In this guest blog post, Courtney Paisley, Director of Young Professionals for Agricultural Development (YPARD) shares the stories of success from young Kenyan agriculture enthusiasts who have taken part in a pilot mentoring program.
Switch your eyes and ears off, for a moment, to the on-going discourse about agriculture as an “ageing sector” that doesn’t attract the youth anymore. Instead, step into YPARD: a vibrant international network of young professionals for agricultural development, which counts thousands of members all around the world,
We are living in an era in which rapid urbanization has led to a decline in rural populations, and for the first time ever the majority of the world’s population lives in a city. The UN World Health Organization predicts that “by 2030, 6 out of every 10 people will live in a city, and by 2050, this proportion will increase to 7 out of 10 people”. This means that more young people than ever before are moving to cities and towns to find work, leaving few behind to work in rural areas.
But at YPARD, we know there is a new generation of young professionals in agriculture that is moving to centre stage. They have the ideas and ambition to become successful entrepreneurs, farmers, researchers and policy makers, but they are often held back by the lack of access to networks, skills and financing.
By joining our network, our members themselves recognized how much they benefit from engaging and connecting with senior agricultural professionals in business, research, extension services and ICT to help them reach their full potential in agricultural development.
That is why in 2015, after thorough studies of different mentoring models, a YPARD Pilot mentoring program was launched. Its aim was to unlock the talent of young agriculturalists, learning from the experience of seniors and cementing strong relationships between the two. Several models were tested, including face-to-face mentorship in Kenya. This was run in collaboration with African Women in Agricultural Research for Development (AWARD).
15 mentees, from an initial pool of 150 applicants, were paired and matched with 15 mentors. Over the course of the year they had one on one sessions with their mentors, and were equipped with skills in communication, conflict resolution, networking as well as on farm management practices.
After just one year, with the help of their mentors, the mentees have made outstanding progress. A graduation ceremony closed the program and the mentees shared some inspiring achievements.
With the help of his mentor Dr. Justus Ochieng, Duncan Cheruiyot successfully applied and received a PhD scholarship to study at the International Center of Insect Physiology and Ecology (icipe) in Nairobi, where he intends to assess the agronomic and phytochemical properties of Brachiaria grass for use in management of cereal stem borer in a ‘push-pull’ technology.
“Without YPARD, I wouldn’t have a mentor, a great listener and an adviser,” commented Duncan. “Now, I have a development journal and a Purpose Road Map (PRM), which is a guide for my personal, interpersonal and academic/professional development.”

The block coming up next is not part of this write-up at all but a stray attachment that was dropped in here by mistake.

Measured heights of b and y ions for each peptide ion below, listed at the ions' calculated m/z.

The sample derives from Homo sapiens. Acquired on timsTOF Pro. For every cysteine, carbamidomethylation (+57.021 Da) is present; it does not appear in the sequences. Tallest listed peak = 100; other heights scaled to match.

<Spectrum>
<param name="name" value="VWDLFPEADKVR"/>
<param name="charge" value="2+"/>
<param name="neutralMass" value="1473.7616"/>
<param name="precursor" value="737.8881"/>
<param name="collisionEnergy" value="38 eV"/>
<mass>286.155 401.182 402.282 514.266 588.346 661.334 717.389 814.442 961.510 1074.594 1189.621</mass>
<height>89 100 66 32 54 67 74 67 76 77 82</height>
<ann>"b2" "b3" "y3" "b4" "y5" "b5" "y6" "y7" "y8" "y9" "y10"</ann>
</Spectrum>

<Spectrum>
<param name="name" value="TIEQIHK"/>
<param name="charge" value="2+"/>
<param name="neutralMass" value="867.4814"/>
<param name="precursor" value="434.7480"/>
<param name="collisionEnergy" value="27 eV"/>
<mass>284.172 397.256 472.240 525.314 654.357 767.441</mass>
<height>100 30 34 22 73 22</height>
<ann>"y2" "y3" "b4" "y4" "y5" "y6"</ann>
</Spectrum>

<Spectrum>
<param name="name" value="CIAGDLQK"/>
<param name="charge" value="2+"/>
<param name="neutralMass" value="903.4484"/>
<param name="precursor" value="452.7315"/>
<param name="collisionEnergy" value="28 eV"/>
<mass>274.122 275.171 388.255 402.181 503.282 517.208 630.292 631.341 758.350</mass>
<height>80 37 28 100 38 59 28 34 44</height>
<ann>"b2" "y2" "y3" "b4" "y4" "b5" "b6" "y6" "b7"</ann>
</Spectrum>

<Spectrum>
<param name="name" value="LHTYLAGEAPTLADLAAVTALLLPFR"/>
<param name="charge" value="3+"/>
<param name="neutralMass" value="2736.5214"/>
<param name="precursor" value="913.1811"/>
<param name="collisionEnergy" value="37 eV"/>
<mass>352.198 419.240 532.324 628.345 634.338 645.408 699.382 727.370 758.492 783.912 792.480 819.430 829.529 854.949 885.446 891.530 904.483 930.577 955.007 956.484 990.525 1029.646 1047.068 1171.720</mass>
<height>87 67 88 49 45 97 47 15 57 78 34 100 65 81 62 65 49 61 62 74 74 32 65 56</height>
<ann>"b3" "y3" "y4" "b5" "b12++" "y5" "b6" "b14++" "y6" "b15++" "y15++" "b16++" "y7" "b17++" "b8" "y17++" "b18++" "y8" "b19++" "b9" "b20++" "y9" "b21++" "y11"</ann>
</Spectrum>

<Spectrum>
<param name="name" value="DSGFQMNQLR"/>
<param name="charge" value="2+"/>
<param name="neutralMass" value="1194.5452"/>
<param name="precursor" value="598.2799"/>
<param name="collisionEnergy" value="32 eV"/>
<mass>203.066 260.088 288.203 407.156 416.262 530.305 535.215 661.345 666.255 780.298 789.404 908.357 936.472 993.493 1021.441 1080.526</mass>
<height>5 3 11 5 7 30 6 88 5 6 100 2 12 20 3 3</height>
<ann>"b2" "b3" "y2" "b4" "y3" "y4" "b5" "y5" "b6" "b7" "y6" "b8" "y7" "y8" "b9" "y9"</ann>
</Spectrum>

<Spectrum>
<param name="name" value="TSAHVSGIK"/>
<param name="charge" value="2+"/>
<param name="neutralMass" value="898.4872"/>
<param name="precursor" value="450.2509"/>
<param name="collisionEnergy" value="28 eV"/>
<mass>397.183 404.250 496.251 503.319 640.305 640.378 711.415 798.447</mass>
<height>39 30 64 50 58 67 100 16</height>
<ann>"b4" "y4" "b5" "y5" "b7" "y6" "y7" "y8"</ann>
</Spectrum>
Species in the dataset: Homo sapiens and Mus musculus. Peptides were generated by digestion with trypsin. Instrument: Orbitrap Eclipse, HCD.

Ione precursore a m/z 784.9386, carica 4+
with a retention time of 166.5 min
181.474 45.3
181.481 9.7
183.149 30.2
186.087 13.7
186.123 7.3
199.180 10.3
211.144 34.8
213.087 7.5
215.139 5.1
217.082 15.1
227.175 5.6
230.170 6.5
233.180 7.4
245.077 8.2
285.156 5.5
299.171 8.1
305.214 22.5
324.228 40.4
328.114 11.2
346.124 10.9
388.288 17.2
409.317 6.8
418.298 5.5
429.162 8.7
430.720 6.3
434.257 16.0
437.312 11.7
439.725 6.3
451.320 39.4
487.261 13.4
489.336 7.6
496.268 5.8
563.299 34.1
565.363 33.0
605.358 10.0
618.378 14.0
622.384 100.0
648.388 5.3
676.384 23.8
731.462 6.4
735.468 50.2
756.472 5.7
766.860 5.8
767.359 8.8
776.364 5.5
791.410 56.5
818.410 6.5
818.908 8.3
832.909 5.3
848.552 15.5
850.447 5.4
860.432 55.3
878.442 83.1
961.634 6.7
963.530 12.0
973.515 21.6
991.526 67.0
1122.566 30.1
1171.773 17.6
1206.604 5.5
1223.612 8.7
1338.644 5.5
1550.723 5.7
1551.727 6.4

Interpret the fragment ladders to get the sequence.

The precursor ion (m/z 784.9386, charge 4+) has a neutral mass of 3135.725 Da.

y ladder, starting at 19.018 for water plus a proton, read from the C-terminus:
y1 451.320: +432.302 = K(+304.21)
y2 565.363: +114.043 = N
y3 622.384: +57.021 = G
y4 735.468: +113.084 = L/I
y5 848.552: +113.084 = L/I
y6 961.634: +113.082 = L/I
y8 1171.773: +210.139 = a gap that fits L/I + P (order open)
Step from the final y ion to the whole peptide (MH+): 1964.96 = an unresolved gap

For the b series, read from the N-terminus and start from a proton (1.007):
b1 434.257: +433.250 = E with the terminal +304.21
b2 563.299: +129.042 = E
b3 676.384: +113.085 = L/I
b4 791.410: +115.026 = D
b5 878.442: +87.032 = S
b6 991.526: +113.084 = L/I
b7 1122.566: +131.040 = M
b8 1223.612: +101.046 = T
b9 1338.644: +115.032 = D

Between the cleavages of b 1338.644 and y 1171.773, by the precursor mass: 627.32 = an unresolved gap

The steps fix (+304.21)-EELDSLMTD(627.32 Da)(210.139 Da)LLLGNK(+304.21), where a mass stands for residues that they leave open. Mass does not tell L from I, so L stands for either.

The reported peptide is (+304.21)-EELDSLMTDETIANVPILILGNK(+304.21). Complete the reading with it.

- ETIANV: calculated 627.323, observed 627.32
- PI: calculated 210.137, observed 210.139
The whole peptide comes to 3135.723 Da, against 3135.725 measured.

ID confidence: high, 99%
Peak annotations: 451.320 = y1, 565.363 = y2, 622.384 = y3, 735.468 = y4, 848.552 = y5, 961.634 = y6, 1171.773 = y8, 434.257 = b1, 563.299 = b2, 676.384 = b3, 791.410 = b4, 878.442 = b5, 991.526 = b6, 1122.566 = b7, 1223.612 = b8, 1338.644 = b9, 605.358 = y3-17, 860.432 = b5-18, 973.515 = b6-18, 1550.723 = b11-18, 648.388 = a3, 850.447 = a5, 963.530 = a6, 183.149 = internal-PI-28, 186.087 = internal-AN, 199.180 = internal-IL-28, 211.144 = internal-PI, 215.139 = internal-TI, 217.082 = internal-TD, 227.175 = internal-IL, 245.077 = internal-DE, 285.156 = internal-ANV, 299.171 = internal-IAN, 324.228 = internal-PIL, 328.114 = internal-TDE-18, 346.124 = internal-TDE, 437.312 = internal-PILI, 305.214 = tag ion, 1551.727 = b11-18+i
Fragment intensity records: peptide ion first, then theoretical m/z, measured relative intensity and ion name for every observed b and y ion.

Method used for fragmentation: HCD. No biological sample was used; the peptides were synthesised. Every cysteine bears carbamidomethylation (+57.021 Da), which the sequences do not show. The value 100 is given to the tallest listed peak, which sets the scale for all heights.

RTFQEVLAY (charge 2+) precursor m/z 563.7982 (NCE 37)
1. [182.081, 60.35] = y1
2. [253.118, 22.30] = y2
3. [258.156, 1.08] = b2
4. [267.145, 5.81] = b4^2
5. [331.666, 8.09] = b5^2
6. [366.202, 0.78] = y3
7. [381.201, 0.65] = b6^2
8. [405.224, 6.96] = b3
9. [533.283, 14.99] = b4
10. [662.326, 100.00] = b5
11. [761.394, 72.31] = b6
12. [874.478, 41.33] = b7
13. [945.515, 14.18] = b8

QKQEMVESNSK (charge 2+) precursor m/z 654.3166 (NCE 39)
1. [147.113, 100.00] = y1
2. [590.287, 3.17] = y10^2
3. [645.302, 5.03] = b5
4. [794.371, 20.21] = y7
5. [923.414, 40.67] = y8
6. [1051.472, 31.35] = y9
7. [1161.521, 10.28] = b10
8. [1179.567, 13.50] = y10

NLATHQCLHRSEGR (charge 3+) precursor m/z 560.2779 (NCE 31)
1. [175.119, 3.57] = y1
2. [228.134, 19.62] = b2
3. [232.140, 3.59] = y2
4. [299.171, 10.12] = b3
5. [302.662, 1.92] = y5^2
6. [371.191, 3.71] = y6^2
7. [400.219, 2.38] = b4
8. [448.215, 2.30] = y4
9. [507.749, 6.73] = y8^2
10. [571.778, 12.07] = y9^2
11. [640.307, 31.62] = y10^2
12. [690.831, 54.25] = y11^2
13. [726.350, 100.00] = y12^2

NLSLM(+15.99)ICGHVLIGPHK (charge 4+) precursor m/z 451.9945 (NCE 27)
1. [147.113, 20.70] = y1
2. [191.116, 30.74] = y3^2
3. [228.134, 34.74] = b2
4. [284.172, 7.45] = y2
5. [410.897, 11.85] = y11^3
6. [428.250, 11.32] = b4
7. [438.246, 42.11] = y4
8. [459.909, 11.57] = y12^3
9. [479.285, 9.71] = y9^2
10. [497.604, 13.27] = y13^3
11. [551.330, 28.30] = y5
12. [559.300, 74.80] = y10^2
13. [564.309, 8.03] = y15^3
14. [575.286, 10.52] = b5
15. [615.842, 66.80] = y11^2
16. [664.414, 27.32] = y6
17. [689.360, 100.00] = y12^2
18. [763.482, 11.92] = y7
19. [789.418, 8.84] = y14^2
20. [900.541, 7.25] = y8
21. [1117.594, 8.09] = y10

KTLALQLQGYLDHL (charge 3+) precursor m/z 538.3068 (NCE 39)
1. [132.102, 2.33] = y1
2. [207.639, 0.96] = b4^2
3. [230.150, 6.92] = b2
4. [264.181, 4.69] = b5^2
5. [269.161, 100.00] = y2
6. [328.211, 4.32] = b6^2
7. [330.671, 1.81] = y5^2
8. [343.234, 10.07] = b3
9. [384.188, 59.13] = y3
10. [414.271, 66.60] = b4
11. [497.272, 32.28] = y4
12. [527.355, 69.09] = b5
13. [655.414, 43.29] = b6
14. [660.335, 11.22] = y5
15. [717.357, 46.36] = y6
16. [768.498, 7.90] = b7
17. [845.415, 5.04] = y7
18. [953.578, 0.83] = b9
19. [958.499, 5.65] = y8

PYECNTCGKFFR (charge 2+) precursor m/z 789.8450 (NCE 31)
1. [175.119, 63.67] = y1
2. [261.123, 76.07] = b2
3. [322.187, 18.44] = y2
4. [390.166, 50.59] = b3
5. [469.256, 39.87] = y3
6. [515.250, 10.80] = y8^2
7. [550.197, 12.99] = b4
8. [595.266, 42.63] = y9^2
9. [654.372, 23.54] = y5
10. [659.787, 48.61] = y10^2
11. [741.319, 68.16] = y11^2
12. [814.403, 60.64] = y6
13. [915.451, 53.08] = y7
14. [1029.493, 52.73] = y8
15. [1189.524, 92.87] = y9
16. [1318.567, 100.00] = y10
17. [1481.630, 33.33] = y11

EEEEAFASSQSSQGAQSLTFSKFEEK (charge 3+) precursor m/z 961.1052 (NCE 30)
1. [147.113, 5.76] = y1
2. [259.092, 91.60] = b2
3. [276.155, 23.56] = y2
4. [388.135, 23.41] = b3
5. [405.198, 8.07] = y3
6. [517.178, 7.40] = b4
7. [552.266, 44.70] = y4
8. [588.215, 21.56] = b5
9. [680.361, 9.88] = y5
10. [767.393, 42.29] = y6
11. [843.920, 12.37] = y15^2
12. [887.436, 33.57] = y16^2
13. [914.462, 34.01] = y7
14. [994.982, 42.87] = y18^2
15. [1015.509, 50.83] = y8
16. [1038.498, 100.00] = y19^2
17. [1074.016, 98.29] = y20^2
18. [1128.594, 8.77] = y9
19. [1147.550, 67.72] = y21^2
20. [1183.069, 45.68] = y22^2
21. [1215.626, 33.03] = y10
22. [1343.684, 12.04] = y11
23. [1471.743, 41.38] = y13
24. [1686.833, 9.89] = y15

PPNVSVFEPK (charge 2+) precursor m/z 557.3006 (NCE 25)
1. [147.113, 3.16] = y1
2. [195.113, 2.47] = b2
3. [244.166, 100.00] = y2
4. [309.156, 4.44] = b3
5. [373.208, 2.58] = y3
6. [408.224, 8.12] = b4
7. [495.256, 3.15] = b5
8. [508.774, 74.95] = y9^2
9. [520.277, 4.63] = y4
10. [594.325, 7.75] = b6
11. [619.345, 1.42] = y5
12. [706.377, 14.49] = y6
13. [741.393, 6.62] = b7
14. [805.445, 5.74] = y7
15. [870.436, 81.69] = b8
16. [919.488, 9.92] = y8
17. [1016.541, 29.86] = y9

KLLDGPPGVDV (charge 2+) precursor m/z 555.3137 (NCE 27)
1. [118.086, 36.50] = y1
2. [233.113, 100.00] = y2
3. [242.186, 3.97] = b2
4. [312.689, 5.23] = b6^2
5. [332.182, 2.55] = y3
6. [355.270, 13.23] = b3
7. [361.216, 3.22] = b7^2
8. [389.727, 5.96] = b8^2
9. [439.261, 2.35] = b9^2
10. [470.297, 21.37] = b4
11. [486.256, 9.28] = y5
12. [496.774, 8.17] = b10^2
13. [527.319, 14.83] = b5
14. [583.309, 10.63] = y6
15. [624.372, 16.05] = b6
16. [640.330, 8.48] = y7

Esther Ndichu’s tomato greenhouse farming project has benefited enormously from the advice of her mentor, Nicholas Korir. He helped her fight fusarium wilt – a soil borne disease that previously claimed around 30% of her production. “I have come to learn that consistent communication with my mentor has played a very big role in success of my farming,” Esther said. “This being my first greenhouse it had a lot of challenges which, if I had no advice from my mentor, I probably would have given up along the way.” She successfully supplied tomatoes to her local area in a time of scarcity.
Emily Ongus, wants to design a new consultancy service for farmers, and he mentor, Patricia Wangui of the Zeitz Foundation has connected her to extension officers. “Young people must be taught how to think, not what to think,” comments Patricia. “Mentoring only provides guidance that, if well followed, it can lead to mentees achieving their full potential.”
Allan has been able to register his agricultural services business and attend a series of leadership and agriculture conferences, with the support of his mentor, Franklin. “YPARD has influenced the way I network, the way I take agriculture, and has helped me embark on a lifetime journey in capacity building, to help youth in East Africa embrace agriculture and use it as a tool to effectively mitigate unemployment and positively contribute towards the growing economy,” says Allan. “It’s said that a person may need a doctor once a year, an engineer once every three months, but a farmer at least three times a day. I want to see YPARD reach more countries and impact agriculture with magnitudes measurable on a global scale.”
YPARD is currently looking at upscaling this mentorship initiative. The mentorship program evaluation report will be released early September. The new generation of agriculturists is shaping up and maturing to ensure the future of agriculture and sustainable livelihoods; inter-generational discussions and actions is key to their development.
For more information on YPARD’s mentoring program visit: http://www.ypard.net/mentoring
This article originally appeared in the July edition of WFO’s [email protected]